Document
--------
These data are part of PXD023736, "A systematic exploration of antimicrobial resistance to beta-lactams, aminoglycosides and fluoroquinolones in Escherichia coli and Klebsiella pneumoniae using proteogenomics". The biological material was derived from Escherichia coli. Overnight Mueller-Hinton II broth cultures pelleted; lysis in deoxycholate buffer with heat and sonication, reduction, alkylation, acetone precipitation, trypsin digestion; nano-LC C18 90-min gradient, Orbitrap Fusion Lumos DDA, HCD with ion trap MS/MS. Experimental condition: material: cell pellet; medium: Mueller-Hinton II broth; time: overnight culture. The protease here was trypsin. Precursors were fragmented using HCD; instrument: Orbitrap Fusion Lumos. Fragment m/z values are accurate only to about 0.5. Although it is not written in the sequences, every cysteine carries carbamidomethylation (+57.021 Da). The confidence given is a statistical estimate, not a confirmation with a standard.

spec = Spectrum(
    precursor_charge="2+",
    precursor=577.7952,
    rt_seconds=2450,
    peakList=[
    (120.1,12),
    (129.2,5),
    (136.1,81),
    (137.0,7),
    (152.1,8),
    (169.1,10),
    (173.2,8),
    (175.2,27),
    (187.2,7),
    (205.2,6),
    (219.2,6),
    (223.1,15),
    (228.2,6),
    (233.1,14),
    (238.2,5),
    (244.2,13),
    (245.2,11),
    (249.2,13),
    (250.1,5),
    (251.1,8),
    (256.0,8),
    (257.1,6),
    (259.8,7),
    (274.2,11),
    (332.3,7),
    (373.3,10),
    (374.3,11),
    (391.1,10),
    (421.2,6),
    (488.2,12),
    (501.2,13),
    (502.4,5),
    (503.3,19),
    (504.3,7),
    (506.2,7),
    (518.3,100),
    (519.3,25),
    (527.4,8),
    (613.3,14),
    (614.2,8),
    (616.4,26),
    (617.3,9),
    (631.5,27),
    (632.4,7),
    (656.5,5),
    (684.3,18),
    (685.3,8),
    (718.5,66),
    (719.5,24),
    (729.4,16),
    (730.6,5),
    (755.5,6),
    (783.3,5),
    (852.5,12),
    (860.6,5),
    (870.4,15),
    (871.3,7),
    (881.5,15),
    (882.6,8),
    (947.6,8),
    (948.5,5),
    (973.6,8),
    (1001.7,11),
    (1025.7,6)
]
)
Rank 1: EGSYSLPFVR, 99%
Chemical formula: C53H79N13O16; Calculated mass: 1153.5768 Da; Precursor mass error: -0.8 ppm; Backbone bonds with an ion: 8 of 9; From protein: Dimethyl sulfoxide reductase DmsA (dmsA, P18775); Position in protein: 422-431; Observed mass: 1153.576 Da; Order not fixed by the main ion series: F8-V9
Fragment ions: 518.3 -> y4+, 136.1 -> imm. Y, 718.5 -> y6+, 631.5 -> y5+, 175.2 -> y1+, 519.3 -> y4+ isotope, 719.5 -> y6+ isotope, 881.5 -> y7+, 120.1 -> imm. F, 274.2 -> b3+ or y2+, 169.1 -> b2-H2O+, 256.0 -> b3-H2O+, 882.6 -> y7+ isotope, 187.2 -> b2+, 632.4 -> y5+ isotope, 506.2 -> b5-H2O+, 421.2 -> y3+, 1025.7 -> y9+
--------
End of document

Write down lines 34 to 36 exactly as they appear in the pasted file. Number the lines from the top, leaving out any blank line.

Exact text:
    (391.1,10),
    (421.2,6),
    (488.2,12),